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Home Base: Hayward, CA
Operation: Western and Central USA
Model: FM-2
Wing Span:
38' 0"
Length: 28' 9"
Height: 11' 5"
Max Speed: 332 mph
Gross Weight: 8,221 lbs
Power Plant: Wright R-1820-56
Horsepower: 1,350
Fuel Capacity: 148 gallons
Armament: 4 x .50 caliber machine guns, six 5" HVARs.

Tom Camp's Grumman FM-2 Wildcat "Air Biscuit"



Tom Camp
is the owner and operator of this beautifully restored Grumman FM-2 Wildcat, which is available for airshows, flybys, film and is also a regular unlimited air racer at the National Championship Air Races in Reno, NV.

In 1936 the US Navy evaluated a number of designs which were competing to be the Navy's new carrier-based fighter. Grumman built a design which, after several re-designations and airframe modifications, won the contract and eventually became the F4F Wildcat. The prototype, the XF4F-2, first flew on 2 September 1937. The prototype of an improved version, the XF4F-3, was renamed the F4F and was ordered by the Navy in August of 1939. The first five aircraft off the assembly line were sent to Canada, with the next 90 (designated "Martlet Mk I" going to the 804 Squadron of the Royal Navy's Fleet Air Arm where, in December 1940, two Martlets made history by becoming the first American-made aircraft to down a German plane in WWII.

The first US Navy F4F-3 was flown on 20 August 1940, powered by a Pratt & Whitney R-1830 engine with 1,200 horsepower. The subsequent F4F-4, incorporating several improvements including folding wings, six guns and self-sealing fuel tanks, was delivered in November 1941. It was then that the name "Wildcat" was first given to the F4F. As war raged around the world, the Wildcat's reputation and utilization grew immensely. It flew with the US Navy and US Marines in all of the major Pacific battles, and in North Africa with the Navy.

In mid 1942, Grumman realized that it needed to concentrate on the production of its new F6F Hellcat fighter, and so it contracted with the General Motors Company to build the Wildcat under the designation FM-1. The first FM-1 flew on 31 August 1942, and over 1,150 of them were produced, hundreds of which went to the Fleet Air Arm as the "Martlet Mk V." General Motors next developed an improved version, called the FM-2 ("Wildcat Mk VI" in the Fleet Air Arm), which was powered by a Wright R-1820 engine with 1,350 horsepower. It featured a taller vertical tail than the FM-1.

The Wildcat was outperformed by the Mitsubishi Zero, its major opponent in the early part of the Pacific Theater, but held its own partly because of its ability to absorb far more damage. With relatively heavy armor and self-sealing fuel tanks, the Grumman airframe could survive far more than its lightweight, unarmored Japanese rival. Many U.S. Navy fighter pilots also were saved by the F4F's ZB homing device, which allowed them to find their carriers in poor visibility, provided they could get within the 30-mile (48 km) range of the homing beacon.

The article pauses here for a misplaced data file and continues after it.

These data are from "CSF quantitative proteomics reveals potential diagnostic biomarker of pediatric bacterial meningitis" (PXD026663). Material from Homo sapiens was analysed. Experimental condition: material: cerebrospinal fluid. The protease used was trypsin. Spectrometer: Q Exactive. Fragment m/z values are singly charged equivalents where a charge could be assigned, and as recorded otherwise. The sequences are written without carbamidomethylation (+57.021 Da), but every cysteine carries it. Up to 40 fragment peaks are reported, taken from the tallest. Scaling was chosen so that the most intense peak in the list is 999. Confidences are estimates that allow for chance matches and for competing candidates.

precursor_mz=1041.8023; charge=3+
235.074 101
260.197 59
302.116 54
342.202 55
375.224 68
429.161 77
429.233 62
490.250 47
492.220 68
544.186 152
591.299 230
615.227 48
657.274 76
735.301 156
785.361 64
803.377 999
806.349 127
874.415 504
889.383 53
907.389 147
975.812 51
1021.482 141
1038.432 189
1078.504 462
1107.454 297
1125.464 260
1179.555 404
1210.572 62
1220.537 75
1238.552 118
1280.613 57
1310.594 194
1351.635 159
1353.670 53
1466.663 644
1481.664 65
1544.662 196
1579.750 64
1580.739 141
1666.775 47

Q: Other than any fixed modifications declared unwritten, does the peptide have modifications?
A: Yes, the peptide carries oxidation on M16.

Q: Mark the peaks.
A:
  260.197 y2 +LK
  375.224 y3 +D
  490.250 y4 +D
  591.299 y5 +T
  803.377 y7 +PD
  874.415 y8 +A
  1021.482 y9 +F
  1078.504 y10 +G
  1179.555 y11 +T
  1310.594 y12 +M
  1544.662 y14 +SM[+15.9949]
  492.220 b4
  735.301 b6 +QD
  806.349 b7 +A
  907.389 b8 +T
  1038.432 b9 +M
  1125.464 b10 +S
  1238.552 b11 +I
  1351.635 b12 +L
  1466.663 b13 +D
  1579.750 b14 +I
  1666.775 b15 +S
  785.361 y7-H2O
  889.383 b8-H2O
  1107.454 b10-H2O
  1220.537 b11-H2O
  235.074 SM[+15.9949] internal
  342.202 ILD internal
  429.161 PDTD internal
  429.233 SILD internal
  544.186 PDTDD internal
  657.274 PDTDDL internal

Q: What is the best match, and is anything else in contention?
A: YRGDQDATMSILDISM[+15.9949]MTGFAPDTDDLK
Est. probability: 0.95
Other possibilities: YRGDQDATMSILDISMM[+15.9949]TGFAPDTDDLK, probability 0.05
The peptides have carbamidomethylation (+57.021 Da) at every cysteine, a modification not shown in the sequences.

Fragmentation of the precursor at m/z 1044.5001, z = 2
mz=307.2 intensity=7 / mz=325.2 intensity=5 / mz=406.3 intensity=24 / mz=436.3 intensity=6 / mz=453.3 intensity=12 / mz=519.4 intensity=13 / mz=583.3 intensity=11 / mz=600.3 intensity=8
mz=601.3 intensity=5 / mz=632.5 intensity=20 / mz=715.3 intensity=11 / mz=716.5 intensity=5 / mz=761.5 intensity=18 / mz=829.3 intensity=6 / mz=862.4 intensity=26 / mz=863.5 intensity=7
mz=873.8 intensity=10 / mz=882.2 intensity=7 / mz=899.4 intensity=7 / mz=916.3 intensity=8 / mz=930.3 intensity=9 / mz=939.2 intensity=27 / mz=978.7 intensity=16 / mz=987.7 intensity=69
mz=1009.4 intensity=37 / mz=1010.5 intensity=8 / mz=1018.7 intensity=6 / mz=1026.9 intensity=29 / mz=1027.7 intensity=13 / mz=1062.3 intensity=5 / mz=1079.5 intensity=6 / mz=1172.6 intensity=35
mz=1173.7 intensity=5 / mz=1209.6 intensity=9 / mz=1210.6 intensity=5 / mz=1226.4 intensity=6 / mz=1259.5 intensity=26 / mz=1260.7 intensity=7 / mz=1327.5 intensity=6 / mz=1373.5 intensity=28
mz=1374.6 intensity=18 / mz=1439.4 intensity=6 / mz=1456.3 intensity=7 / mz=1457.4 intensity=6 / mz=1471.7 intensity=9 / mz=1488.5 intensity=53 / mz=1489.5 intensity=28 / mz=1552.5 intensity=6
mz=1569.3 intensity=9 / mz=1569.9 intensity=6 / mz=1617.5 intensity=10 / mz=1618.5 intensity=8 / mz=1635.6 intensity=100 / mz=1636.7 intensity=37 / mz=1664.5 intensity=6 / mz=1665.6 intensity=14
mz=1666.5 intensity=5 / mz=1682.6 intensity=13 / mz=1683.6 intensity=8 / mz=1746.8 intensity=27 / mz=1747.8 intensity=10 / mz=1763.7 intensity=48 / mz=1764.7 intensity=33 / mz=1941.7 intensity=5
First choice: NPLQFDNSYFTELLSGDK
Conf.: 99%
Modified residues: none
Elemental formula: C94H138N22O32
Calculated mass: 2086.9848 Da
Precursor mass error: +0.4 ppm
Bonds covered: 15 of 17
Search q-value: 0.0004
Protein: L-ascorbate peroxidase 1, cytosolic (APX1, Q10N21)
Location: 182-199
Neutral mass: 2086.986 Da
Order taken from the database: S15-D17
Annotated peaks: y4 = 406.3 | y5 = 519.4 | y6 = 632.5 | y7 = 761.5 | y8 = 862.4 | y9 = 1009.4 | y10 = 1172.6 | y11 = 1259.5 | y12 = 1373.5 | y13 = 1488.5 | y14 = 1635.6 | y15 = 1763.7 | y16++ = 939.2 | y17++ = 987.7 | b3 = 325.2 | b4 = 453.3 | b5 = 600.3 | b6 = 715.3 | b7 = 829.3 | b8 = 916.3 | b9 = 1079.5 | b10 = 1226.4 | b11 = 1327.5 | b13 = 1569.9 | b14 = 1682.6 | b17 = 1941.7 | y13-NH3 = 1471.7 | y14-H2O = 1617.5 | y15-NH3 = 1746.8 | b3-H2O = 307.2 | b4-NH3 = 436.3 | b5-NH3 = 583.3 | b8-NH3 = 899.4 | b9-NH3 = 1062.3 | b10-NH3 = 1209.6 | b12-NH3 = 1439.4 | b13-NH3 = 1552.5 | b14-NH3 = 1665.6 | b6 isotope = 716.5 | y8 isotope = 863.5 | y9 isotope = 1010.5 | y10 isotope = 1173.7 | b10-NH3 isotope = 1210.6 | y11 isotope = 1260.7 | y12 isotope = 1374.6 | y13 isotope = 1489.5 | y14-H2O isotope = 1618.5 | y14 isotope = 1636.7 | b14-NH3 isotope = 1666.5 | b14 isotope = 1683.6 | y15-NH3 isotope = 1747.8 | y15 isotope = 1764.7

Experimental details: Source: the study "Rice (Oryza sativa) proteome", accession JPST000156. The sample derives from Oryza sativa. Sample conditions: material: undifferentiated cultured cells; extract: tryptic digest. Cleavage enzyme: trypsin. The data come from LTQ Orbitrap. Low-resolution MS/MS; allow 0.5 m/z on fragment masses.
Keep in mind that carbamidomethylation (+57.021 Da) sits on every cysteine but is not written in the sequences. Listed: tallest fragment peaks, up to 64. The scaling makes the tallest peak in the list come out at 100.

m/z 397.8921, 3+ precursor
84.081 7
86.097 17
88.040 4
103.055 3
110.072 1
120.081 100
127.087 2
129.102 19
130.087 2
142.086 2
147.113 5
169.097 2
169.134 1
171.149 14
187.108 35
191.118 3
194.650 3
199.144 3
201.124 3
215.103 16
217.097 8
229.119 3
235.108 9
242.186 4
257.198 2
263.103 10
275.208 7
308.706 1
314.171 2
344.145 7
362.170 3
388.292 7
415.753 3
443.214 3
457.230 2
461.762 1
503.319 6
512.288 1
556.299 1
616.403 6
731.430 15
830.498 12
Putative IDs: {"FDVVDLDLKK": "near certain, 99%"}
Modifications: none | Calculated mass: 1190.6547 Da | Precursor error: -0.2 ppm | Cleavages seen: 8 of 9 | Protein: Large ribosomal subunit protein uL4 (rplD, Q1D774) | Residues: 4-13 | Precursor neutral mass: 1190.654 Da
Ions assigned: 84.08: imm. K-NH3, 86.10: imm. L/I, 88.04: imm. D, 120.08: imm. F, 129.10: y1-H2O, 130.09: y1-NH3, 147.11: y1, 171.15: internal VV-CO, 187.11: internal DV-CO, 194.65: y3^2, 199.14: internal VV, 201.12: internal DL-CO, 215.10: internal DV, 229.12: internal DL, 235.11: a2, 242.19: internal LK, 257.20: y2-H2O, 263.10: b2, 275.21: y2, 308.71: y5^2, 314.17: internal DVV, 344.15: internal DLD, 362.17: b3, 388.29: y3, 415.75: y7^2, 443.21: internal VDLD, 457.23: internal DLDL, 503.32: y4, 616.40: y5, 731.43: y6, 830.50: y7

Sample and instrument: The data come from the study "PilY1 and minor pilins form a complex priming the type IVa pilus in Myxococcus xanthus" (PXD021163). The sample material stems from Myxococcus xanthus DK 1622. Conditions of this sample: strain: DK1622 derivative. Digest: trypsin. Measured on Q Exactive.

The Japanese ace Saburo Sakai describes the Wildcat's ability for absorbing damage:

I had full confidence in my ability to destroy the Grumman and decided to finish off the enemy fighter with only my 7.7 mm machine guns. I turned the 20 mm cannon switch to the 'off' position, and closed in. For some strange reason, even after I had poured about five or six hundred rounds of ammunition directly into the Grumman, the airplane did not fall, but kept on flying. I thought this very odd - it had never happened before and closed the distance between the two airplanes until I could almost reach out and touch the Grumman. To my surprise, the Grumman's rudder and tail were torn to shreds, looking like an old torn piece of rag. With his plane in such condition, no wonder the pilot was unable to continue fighting! A Zero which had taken that many bullets would have been a ball of fire by now.

In the hands of an "expert pilot" using tactical advantage, the Wildcat could prove to be a difficult foe even against the formidable Zero. After analyzing Fleet Air Tactical Unit Intelligence Bureau reports describing the new carrier fighter, USN Commander "Jimmy" Thach devised a defensive strategy that allowed Wildcat formations to act in a coordinated maneuver to counter a diving attack, called the "Thach Weave."

Four U.S. Marine Corps Wildcats played a prominent role in the defense of Wake Island in December 1941. USN and USMC aircraft were the fleet's primary air defense during the Battles of Coral Sea and Midway and, land-based Wildcats played a major role during the Guadalcanal Campaign of 1942-43. It was not until 1943 that more advanced naval fighters capable of taking on the Zero on more even terms, the F6F Hellcat and F4U Corsair, reached the South Pacific theatre.

Grumman's Wildcat production ceased in early 1943 to make way for the newer F6F Hellcat, but General Motors continued producing Wildcats for both U.S. Navy and Fleet Air Arm use. From 1943 onward, Wildcats were primarily assigned to escort carriers ("jeep carriers") as larger fighters such as the Hellcat and the Vought F4U Corsair were needed aboard fleet carriers, and the Wildcat's slower landing speed made it more suitable for shorter flight decks.

In all, 7,860 Wildcats were built. The British received 300 Eastern Aircraft FM-1s as the Martlet V in 1942/43 and 340 FM-2s as the Wildcat VI. In total nearly 1,200 Wildcats would serve with the FAA. By January 1944, the Martlet name was dropped and the type was identified as "Wildcat."

During the course of the war, Navy and Marine F4Fs and FMs flew 15,553 combat sorties (14,027 of these from aircraft carriers), destroying 1,327 enemy aircraft at a cost of 191 Wildcats (an overall kill-to-loss ratio of 6.9:1). True to their escort fighter role, Wildcats dropped only 154 tons of bombs during the war.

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